For the past year I’ve been the fittest and healthiest in my entire life; I’ve done things I never expected and really embraced my life – it has been a miracle.

Running a half marathon with a stoma.

The out of the blue I feel extremely ill, with excruciating pain at the start of October and that’s when I was hospitalised twice without warning and kept in.

They didn’t know what was happening to me – i was put on loads of fluids, and antibiotics, which made me even sicker as they shouldn’t have been taken on an empty stomach. The dietician and stoma nurse kept telling me to eat, and were totally frustrated I wasn’t getting the right food to sort my output out.

I didn’t know I was going in, I live on my own, my family are in Lancashire, and frankly the majority of my colleges and friends wouldn’t know what to feed me if they tried – people just don’t get lactose intolerance.

This is not the first time this has happened; I’ve had varying experiences in Chester, and been offered bowls of milk for breakfast, stir fry and salad (not long after my operation) and live off dry tuna sandwiches for weeks (as that’s all they could think of) – but in England they did have menus so some time they got it right and it was excellent.

However in the Heath there were no menus, the ward had its own kitchen, what was on the trolley was what you got – if you couldn’t have any of it, well that was that – the dietician insisted to the catering staff that I was allowed to ask for cereal if I couldn’t eat any of it.

People have said why didn’t I go to the shop – when I wasn’t about to faint, or the staff were frightened I would because of my low blood pressure, I did go to the shop. However it was a WH Smith and as someone with lactose intolerance, and at the time on low res, I could only eat crisps and sweets – which obviously was pretty much pointless.

I did continuously tell people I was lactose intolerant, i offered to help, and pleaded to go on the Ensure drinks (which I eventually got), and kept telling the dietician I was scared of loosing weight (which falls off me in hospital) but unfortunately they kept running out.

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Staff did their best 

In my job I have been accused of “single handily trying to destroy the Welsh NHS” – I trust you I am not.

I had the greatest sympathy for the catering staff at the Heath. It was the system that failed not them.

Blog: Nursing is still a caring profession

The catering guy was scared of coming to my bed by the time I left; he would creep over to me like I was going to pounce down his throat or perhaps try to eat him.

He always looked crestfallen at every bed who couldn’t eat the food, due to having had surgery, being on a low res diet, on liquid only – or frankly just not liking the look of it.

I felt sorry for him, even more so when he brought out the allergy sheet and didn’t understand it, insisting I could have the cheesy pasta, followed by cheesecake with ice cream – I obviously disagreed and didn’t eat it.

It’s time for action – but positive not negative

What I want to see is some constructive action.

I’m not looking to be fed with a gold-plated spoon, with British Bake Off style cakes, and caviar – just diet to be treated the same as drugs, fluid and put into the package of basic care.

nutrition is a key part of healing, but offering someone who has just had stoma surgery lentil soup, and a tuna sweetcorn sandwich or nothing as their first meal isn’t right.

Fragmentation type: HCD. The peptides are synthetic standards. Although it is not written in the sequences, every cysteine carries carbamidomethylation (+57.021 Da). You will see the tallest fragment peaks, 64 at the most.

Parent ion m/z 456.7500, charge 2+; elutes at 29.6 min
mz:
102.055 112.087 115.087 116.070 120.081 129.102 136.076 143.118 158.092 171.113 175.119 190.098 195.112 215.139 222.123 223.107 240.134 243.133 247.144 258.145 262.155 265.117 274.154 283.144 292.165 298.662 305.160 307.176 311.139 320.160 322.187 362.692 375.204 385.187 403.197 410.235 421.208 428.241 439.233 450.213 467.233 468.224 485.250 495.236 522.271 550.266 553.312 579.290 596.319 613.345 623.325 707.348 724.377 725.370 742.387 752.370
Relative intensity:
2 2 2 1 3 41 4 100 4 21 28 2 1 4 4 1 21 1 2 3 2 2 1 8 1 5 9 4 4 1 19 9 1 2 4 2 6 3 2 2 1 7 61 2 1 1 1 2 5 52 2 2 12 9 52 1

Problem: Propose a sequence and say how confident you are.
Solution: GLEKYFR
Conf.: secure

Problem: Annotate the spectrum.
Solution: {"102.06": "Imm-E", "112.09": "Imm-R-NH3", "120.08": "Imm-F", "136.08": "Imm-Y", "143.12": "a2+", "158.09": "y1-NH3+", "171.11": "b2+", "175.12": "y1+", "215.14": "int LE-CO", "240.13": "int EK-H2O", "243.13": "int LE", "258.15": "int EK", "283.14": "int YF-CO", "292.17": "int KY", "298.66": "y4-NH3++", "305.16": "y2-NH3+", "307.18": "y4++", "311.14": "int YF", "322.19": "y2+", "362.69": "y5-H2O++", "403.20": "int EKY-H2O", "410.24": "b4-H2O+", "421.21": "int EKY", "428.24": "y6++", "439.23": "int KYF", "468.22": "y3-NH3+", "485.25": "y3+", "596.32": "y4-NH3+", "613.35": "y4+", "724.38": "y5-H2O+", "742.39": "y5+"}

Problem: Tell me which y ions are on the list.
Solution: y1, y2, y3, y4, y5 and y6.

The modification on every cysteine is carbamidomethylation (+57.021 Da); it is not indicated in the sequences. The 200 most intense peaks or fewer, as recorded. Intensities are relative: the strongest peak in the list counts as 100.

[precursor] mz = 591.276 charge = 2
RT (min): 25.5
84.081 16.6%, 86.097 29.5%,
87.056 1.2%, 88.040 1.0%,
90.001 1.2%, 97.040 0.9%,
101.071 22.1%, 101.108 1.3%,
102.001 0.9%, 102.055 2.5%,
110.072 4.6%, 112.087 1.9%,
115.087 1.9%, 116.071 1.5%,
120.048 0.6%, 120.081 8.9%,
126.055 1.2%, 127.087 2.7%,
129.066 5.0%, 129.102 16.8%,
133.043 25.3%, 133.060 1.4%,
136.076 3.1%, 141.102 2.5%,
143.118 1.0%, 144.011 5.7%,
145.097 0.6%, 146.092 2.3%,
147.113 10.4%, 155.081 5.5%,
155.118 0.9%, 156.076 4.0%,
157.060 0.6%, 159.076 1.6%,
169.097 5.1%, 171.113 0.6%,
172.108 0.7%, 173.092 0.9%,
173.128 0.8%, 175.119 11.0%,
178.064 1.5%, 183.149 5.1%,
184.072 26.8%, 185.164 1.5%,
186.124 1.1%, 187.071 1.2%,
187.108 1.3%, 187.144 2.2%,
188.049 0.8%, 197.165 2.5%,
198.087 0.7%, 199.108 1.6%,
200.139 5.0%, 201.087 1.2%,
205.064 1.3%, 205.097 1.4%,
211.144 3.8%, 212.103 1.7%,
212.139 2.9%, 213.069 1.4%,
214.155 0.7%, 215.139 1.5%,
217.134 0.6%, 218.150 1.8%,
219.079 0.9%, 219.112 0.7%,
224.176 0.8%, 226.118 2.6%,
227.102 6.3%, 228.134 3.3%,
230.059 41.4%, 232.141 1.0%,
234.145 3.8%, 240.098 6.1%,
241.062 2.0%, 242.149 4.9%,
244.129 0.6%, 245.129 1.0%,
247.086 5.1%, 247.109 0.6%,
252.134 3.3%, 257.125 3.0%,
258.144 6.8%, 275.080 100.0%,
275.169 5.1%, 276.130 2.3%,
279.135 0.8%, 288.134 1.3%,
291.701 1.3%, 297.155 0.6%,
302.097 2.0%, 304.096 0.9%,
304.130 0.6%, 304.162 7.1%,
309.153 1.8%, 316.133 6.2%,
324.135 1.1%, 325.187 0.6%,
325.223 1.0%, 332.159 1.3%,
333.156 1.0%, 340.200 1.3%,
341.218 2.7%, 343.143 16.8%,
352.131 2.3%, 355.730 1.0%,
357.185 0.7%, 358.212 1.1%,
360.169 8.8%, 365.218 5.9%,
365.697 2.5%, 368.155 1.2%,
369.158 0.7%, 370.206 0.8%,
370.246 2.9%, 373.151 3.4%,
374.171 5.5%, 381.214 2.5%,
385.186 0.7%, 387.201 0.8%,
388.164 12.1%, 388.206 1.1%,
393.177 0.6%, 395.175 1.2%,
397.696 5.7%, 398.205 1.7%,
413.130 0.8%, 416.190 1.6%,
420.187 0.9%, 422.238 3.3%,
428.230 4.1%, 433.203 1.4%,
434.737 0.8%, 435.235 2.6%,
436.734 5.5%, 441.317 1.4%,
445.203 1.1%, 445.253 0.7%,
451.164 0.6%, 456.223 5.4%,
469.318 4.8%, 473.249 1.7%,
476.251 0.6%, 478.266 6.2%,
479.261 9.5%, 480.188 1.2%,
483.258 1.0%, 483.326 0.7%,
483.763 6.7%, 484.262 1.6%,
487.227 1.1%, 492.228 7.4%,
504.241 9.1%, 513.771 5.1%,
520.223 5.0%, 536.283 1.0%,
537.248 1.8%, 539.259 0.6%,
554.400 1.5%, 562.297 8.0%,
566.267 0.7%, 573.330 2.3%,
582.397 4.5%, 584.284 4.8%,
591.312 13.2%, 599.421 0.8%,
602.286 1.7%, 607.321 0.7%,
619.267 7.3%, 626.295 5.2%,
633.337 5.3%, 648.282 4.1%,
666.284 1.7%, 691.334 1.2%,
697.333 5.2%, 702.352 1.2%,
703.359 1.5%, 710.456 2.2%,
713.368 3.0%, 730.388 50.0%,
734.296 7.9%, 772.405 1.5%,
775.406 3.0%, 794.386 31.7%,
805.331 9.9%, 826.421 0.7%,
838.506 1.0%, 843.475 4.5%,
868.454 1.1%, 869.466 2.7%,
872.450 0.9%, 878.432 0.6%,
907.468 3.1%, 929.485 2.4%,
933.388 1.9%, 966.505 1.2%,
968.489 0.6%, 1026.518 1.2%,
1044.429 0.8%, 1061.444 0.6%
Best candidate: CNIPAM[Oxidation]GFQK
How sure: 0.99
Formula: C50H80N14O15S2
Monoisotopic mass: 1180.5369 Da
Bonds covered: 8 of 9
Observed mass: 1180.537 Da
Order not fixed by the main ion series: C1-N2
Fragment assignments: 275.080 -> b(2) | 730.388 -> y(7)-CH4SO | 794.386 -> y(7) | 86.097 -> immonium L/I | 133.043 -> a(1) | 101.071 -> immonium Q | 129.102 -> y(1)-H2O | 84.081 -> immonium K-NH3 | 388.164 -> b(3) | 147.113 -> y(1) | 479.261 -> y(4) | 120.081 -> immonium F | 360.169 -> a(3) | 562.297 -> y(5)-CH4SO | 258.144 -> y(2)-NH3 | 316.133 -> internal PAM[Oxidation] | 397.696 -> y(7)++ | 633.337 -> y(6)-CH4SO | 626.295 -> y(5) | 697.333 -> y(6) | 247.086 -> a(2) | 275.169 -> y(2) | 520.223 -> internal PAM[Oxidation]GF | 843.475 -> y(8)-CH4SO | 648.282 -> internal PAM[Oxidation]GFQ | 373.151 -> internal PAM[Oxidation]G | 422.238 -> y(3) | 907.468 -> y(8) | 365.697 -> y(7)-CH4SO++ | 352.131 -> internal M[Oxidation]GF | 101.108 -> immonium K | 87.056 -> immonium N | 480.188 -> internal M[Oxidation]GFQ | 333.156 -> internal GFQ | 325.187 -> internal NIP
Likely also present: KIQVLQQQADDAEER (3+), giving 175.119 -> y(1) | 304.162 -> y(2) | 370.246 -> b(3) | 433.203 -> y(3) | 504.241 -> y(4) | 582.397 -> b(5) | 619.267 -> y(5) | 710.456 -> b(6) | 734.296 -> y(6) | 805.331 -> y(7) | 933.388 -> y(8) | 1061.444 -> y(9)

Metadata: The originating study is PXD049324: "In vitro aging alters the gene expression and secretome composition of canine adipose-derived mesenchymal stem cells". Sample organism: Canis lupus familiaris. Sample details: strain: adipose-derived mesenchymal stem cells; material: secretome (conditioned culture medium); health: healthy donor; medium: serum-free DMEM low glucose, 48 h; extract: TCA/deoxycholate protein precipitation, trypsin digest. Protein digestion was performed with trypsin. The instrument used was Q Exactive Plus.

Yes she had advice straight after her operation, but at the end of the day once you have had the operation it is an experiment and you should start slow – not with something that may just cause you pain and agony.

Please share your experiences 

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So I would like to know about your experiences of hospital food – yes even the really good ones.

Let’s try and find out what’s going wrong and where it is going wrong.

And, why am I doing this, well I want my experience to mean something apart from loosing all my hard earned weight, it’s pointless me just sitting back and letting the next lactose intolerant or ostomate go through the same thing.

Oh, and next time I want to eat!

Why am I waiting for my Ulcerative Colitis to return? It’s not even possible….


I can’t remember the last time I laughed hysterically at something.

You know that feeling where you feel like your going to wet yourself, or worse poop!

Earlier today I actually laughed out loud, and as the sound reached my ears I almost jumped out of my seat thinking someone else was in the room – that’s how alien a sound it was.

I guess I’ve been feeling pretty low recently and I’ve been giving myself a really hard time about it.

It’s been over a year since my final operation (hopefully ever) to remove the last evil part of my ravaged bowel and strip that horrific disease from me. I’m not going to pretend everything is perfect, but I have never been better, and that horrific disease has been sewn out of me for over a year!

So it’s hard for me to understand why I feel so low and tired, surely I should be shouting from the rooftops?

When you first get well after a long illness it’s the strangest feeling. For years I lived with a disease that would hide behind a hedge and pounce at the worst possible moment, draining the life from me and taking until I just didn’t have anything left. Sometimes it would leave me alone for a few months but it was always waiting until life started to feel just about perfect before flaring up in my face and messing everything up again.